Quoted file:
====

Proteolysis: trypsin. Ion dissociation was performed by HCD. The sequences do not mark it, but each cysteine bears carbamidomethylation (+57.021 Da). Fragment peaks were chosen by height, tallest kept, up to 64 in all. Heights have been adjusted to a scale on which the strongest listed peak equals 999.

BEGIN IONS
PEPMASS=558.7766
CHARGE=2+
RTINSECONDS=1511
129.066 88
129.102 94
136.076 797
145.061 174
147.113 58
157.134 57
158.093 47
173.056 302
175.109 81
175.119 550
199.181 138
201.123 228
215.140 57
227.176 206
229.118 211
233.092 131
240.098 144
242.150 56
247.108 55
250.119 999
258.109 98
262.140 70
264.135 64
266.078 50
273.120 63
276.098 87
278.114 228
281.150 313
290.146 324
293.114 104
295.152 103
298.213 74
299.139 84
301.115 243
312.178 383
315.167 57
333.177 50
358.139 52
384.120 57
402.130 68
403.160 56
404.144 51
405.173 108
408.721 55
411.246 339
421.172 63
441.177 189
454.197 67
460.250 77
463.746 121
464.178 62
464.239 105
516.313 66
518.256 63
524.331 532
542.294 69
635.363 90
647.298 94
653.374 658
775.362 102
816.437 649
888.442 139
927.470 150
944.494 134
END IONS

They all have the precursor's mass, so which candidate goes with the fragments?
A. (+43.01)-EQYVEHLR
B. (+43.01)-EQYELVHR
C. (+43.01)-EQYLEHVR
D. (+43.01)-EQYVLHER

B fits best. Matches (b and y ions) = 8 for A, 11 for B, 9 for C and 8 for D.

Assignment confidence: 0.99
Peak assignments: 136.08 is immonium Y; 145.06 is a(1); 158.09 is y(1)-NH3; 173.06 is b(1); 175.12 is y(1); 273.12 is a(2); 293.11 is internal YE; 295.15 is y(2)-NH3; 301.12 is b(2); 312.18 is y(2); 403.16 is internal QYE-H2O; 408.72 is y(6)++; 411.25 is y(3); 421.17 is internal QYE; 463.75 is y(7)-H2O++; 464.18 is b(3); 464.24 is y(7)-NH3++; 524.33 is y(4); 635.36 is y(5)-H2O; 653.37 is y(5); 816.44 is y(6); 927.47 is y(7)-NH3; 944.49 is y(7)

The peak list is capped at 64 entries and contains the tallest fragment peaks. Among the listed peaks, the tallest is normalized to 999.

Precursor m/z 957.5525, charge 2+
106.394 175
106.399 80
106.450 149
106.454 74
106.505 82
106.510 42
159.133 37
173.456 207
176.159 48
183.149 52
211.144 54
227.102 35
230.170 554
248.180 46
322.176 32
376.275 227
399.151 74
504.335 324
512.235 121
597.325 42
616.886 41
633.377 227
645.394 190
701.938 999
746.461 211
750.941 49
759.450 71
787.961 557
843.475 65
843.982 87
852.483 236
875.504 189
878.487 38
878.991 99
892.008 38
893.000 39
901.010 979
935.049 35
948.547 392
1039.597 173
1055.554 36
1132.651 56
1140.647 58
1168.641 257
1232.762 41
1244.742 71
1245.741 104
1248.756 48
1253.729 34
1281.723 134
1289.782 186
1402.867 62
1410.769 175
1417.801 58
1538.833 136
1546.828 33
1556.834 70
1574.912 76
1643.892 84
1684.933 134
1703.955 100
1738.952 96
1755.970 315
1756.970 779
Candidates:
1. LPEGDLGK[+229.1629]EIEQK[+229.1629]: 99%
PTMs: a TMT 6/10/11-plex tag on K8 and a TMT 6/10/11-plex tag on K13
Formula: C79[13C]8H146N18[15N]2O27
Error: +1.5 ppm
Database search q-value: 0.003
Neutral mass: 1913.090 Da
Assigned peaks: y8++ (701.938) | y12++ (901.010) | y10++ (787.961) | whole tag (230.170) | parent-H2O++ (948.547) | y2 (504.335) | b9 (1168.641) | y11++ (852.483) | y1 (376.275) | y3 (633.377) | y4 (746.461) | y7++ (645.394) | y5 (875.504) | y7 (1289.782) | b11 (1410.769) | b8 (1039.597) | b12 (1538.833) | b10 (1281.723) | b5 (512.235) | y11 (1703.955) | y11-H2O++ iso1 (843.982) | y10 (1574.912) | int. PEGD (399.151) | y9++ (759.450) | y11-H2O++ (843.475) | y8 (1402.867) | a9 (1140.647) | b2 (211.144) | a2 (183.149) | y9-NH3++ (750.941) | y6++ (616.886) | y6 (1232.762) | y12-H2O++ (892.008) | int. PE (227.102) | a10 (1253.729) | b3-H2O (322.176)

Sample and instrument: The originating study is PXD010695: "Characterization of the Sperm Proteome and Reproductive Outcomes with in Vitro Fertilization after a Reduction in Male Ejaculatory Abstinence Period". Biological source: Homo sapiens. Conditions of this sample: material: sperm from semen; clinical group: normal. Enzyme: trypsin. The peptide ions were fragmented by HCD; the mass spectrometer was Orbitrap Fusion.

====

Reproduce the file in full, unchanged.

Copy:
Proteolysis: trypsin. Ion dissociation was performed by HCD. The sequences do not mark it, but each cysteine bears carbamidomethylation (+57.021 Da). Fragment peaks were chosen by height, tallest kept, up to 64 in all. Heights have been adjusted to a scale on which the strongest listed peak equals 999.

BEGIN IONS
PEPMASS=558.7766
CHARGE=2+
RTINSECONDS=1511
129.066 88
129.102 94
136.076 797
145.061 174
147.113 58
157.134 57
158.093 47
173.056 302
175.109 81
175.119 550
199.181 138
201.123 228
215.140 57
227.176 206
229.118 211
233.092 131
240.098 144
242.150 56
247.108 55
250.119 999
258.109 98
262.140 70
264.135 64
266.078 50
273.120 63
276.098 87
278.114 228
281.150 313
290.146 324
293.114 104
295.152 103
298.213 74
299.139 84
301.115 243
312.178 383
315.167 57
333.177 50
358.139 52
384.120 57
402.130 68
403.160 56
404.144 51
405.173 108
408.721 55
411.246 339
421.172 63
441.177 189
454.197 67
460.250 77
463.746 121
464.178 62
464.239 105
516.313 66
518.256 63
524.331 532
542.294 69
635.363 90
647.298 94
653.374 658
775.362 102
816.437 649
888.442 139
927.470 150
944.494 134
END IONS

They all have the precursor's mass, so which candidate goes with the fragments?
A. (+43.01)-EQYVEHLR
B. (+43.01)-EQYELVHR
C. (+43.01)-EQYLEHVR
D. (+43.01)-EQYVLHER

B fits best. Matches (b and y ions) = 8 for A, 11 for B, 9 for C and 8 for D.

Assignment confidence: 0.99
Peak assignments: 136.08 is immonium Y; 145.06 is a(1); 158.09 is y(1)-NH3; 173.06 is b(1); 175.12 is y(1); 273.12 is a(2); 293.11 is internal YE; 295.15 is y(2)-NH3; 301.12 is b(2); 312.18 is y(2); 403.16 is internal QYE-H2O; 408.72 is y(6)++; 411.25 is y(3); 421.17 is internal QYE; 463.75 is y(7)-H2O++; 464.18 is b(3); 464.24 is y(7)-NH3++; 524.33 is y(4); 635.36 is y(5)-H2O; 653.37 is y(5); 816.44 is y(6); 927.47 is y(7)-NH3; 944.49 is y(7)

The peak list is capped at 64 entries and contains the tallest fragment peaks. Among the listed peaks, the tallest is normalized to 999.

Precursor m/z 957.5525, charge 2+
106.394 175
106.399 80
106.450 149
106.454 74
106.505 82
106.510 42
159.133 37
173.456 207
176.159 48
183.149 52
211.144 54
227.102 35
230.170 554
248.180 46
322.176 32
376.275 227
399.151 74
504.335 324
512.235 121
597.325 42
616.886 41
633.377 227
645.394 190
701.938 999
746.461 211
750.941 49
759.450 71
787.961 557
843.475 65
843.982 87
852.483 236
875.504 189
878.487 38
878.991 99
892.008 38
893.000 39
901.010 979
935.049 35
948.547 392
1039.597 173
1055.554 36
1132.651 56
1140.647 58
1168.641 257
1232.762 41
1244.742 71
1245.741 104
1248.756 48
1253.729 34
1281.723 134
1289.782 186
1402.867 62
1410.769 175
1417.801 58
1538.833 136
1546.828 33
1556.834 70
1574.912 76
1643.892 84
1684.933 134
1703.955 100
1738.952 96
1755.970 315
1756.970 779
Candidates:
1. LPEGDLGK[+229.1629]EIEQK[+229.1629]: 99%
PTMs: a TMT 6/10/11-plex tag on K8 and a TMT 6/10/11-plex tag on K13
Formula: C79[13C]8H146N18[15N]2O27
Error: +1.5 ppm
Database search q-value: 0.003
Neutral mass: 1913.090 Da
Assigned peaks: y8++ (701.938) | y12++ (901.010) | y10++ (787.961) | whole tag (230.170) | parent-H2O++ (948.547) | y2 (504.335) | b9 (1168.641) | y11++ (852.483) | y1 (376.275) | y3 (633.377) | y4 (746.461) | y7++ (645.394) | y5 (875.504) | y7 (1289.782) | b11 (1410.769) | b8 (1039.597) | b12 (1538.833) | b10 (1281.723) | b5 (512.235) | y11 (1703.955) | y11-H2O++ iso1 (843.982) | y10 (1574.912) | int. PEGD (399.151) | y9++ (759.450) | y11-H2O++ (843.475) | y8 (1402.867) | a9 (1140.647) | b2 (211.144) | a2 (183.149) | y9-NH3++ (750.941) | y6++ (616.886) | y6 (1232.762) | y12-H2O++ (892.008) | int. PE (227.102) | a10 (1253.729) | b3-H2O (322.176)

Sample and instrument: The originating study is PXD010695: "Characterization of the Sperm Proteome and Reproductive Outcomes with in Vitro Fertilization after a Reduction in Male Ejaculatory Abstinence Period". Biological source: Homo sapiens. Conditions of this sample: material: sperm from semen; clinical group: normal. Enzyme: trypsin. The peptide ions were fragmented by HCD; the mass spectrometer was Orbitrap Fusion.